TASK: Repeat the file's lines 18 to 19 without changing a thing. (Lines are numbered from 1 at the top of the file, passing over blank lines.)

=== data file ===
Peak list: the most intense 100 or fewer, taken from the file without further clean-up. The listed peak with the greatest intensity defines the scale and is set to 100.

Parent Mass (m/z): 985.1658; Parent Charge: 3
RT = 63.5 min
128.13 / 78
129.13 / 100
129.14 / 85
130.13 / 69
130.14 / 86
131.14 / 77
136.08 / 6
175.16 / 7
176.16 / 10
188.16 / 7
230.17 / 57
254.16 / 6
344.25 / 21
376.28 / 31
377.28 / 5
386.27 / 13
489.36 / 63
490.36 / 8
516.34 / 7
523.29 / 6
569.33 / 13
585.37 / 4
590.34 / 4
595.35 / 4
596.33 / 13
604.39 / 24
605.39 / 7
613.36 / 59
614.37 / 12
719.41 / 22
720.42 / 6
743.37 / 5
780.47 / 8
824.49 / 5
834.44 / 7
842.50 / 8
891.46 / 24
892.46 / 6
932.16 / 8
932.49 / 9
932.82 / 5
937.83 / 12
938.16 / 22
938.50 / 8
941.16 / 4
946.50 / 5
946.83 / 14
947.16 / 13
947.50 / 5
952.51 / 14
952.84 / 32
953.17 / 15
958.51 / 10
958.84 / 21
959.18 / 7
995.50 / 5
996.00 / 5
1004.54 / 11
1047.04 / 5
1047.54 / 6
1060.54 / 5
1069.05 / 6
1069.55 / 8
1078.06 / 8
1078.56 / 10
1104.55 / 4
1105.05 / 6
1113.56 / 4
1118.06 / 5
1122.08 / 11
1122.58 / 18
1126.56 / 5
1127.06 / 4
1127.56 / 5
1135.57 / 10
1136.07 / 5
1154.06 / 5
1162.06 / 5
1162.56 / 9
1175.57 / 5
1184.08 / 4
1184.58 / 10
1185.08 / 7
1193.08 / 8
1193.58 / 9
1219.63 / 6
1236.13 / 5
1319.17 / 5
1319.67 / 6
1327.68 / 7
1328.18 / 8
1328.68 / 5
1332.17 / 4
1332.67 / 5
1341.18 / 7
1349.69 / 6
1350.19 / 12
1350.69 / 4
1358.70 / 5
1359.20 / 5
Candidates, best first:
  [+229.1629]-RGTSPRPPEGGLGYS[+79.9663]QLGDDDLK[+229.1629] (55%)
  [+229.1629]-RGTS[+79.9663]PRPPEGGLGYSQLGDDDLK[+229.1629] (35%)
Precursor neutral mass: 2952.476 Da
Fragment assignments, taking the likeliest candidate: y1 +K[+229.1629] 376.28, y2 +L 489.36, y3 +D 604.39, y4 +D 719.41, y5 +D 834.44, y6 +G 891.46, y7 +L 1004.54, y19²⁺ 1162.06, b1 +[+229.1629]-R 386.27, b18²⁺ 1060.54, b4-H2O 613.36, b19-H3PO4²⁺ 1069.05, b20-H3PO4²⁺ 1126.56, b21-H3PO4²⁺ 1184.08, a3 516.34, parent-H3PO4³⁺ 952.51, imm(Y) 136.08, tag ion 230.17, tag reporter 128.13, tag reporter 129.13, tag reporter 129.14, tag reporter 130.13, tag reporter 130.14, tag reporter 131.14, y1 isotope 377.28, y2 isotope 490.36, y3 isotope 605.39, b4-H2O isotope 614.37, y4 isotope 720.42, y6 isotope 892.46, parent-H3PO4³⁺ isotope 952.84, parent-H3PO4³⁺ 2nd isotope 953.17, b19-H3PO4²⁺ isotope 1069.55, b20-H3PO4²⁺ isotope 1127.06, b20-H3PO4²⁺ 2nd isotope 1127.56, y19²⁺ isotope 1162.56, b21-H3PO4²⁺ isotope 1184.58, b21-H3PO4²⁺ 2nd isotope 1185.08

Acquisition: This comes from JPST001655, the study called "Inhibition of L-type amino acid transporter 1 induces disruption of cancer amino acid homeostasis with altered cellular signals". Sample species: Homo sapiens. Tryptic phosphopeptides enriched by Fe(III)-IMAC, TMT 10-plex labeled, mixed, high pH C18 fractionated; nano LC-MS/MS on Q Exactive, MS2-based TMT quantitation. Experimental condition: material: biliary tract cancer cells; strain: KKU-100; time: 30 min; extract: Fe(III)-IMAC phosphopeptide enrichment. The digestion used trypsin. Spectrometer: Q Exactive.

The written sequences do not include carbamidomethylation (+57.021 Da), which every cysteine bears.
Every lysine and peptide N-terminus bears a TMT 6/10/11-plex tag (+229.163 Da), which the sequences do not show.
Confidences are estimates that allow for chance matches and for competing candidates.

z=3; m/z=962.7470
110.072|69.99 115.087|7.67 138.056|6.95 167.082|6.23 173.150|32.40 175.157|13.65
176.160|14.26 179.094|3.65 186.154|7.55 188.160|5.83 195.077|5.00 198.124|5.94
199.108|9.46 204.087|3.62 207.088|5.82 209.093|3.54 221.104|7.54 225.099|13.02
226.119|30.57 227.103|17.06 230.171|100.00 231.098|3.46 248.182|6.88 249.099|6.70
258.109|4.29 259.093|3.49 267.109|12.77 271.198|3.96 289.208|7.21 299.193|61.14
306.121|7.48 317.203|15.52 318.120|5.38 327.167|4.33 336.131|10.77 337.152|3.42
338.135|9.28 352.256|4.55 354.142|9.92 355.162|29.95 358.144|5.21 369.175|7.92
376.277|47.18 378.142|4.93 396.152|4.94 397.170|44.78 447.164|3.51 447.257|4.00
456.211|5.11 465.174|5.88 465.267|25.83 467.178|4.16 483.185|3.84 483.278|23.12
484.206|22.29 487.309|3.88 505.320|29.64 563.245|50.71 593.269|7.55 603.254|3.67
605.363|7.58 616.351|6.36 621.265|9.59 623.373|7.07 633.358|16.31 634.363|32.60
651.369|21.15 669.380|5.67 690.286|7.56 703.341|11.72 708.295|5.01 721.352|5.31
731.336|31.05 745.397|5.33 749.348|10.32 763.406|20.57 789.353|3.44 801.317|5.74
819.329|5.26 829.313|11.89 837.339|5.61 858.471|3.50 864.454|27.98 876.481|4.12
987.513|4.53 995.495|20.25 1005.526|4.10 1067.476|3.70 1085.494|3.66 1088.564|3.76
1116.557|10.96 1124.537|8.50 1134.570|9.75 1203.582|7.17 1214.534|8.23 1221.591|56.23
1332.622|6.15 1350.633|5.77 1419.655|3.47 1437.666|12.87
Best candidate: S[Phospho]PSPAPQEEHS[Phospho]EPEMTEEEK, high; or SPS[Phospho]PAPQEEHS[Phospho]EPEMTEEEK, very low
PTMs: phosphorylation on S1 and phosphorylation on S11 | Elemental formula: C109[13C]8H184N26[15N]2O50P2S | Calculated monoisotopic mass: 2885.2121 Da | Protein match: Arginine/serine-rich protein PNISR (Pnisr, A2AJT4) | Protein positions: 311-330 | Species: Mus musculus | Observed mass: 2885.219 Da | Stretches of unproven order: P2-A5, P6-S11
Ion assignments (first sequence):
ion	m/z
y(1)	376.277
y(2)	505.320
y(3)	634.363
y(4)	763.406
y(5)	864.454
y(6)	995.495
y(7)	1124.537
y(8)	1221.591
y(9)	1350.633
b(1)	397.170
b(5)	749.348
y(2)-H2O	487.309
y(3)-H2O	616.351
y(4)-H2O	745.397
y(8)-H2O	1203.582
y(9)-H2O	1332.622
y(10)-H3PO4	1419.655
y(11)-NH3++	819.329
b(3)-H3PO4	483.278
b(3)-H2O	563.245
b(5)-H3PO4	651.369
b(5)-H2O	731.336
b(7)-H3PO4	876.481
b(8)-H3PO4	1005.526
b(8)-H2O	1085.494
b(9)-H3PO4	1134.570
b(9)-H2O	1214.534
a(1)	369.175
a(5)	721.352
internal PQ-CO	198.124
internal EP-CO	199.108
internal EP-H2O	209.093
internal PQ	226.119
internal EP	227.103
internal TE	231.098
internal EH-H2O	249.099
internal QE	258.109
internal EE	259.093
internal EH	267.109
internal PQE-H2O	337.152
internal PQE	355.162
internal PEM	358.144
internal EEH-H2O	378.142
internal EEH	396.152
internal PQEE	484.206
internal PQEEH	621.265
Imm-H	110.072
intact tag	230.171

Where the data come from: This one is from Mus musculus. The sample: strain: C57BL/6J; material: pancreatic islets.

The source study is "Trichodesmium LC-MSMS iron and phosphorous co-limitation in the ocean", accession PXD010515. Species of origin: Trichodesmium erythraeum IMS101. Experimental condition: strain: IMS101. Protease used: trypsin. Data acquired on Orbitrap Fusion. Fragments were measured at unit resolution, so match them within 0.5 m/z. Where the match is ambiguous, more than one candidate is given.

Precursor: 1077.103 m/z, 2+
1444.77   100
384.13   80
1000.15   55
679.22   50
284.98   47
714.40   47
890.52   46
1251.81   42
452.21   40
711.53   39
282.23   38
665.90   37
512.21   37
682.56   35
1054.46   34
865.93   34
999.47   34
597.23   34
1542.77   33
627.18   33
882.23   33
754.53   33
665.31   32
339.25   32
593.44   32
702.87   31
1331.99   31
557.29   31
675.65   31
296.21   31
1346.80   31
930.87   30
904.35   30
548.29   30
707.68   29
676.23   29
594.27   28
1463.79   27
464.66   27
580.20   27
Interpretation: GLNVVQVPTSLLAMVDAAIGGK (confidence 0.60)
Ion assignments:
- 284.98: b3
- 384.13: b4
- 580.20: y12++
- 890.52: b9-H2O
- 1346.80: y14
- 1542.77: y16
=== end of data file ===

377.28 / 5
386.27 / 13